By Gina McCarthy
Just two weeks after the EPA was established in 1970, our first-ever Administrator, Bill Ruckelshaus, issued a statement calling the birth of our agency the start of America’s “reclaiming the purity of its air, its water, and its living environment.”
Just last week, 45 years later – nearly to the day – President Obama honored Ruckelshaus with the Presidential Medal of Freedom for his tireless work to get our agency up and running, protect public health, and combat global challenges like climate change.
In bestowing the award, President Obama said, “Bill set a powerful precedent that protecting our environment is something we must come together and do as a country.”
Each day, when I come to work and walk the halls at EPA, I feel proud that our agency is continuing to build on Bill’s legacy.
Later this week, I will join the US delegation to the UN Conference on Climate Change in Paris, where our agency will play a central role in negotiations that could mark a historic turning point to protect our planet for generations to come. I’m confident that the US can get the job done.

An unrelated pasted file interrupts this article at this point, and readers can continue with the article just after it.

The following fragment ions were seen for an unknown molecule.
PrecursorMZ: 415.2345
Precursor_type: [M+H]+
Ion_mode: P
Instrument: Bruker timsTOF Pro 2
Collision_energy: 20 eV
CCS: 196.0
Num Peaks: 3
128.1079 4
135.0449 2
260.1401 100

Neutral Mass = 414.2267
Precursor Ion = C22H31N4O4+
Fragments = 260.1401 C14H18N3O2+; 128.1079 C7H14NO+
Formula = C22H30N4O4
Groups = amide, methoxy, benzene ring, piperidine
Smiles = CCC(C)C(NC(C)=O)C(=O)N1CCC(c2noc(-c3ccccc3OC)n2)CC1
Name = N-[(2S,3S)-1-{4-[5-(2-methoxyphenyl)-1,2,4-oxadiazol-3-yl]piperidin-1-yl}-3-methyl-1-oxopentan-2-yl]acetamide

Ruckelshaus’ well-deserved honor is a reminder of the amazing progress we’ve made as an agency in just four and a half decades. We have evolved into a world-class model of environmental protection under the law.
We’ve come so far together. Fifty years ago, we pumped toxic leaded-gas into our cars; people smoked on airplanes; and residents of cities like Los Angeles could barely see each other across the street.
Today, EPA’s work has changed all of that – and more. We’ve cut air pollution by 70 percent; we’ve phased out leaded-gasoline; we’ve removed the acid from rain, we’ve helped clear the air of second-hand smoke; and we’ve cleaned up beaches and waterways, all while our economy has tripled.
Throughout it all, EPA has embodied the concept of participatory government. We’ve engaged states, communities, industry partners, and the public. We’ve listened to the needs of people on the ground, and we’ve worked transparently, hand in hand with citizens and families to protect their health, their communities, and their ability to earn a decent living. That’s something to be proud of.
At every step of the way, we’ve followed the science and the law to tackle immensely difficult challenges. And that work is continuing every day.
I thank and congratulate everyone who has played a part in building EPA’s legacy.
Here’s to working together to fulfill our mission for another 45 years!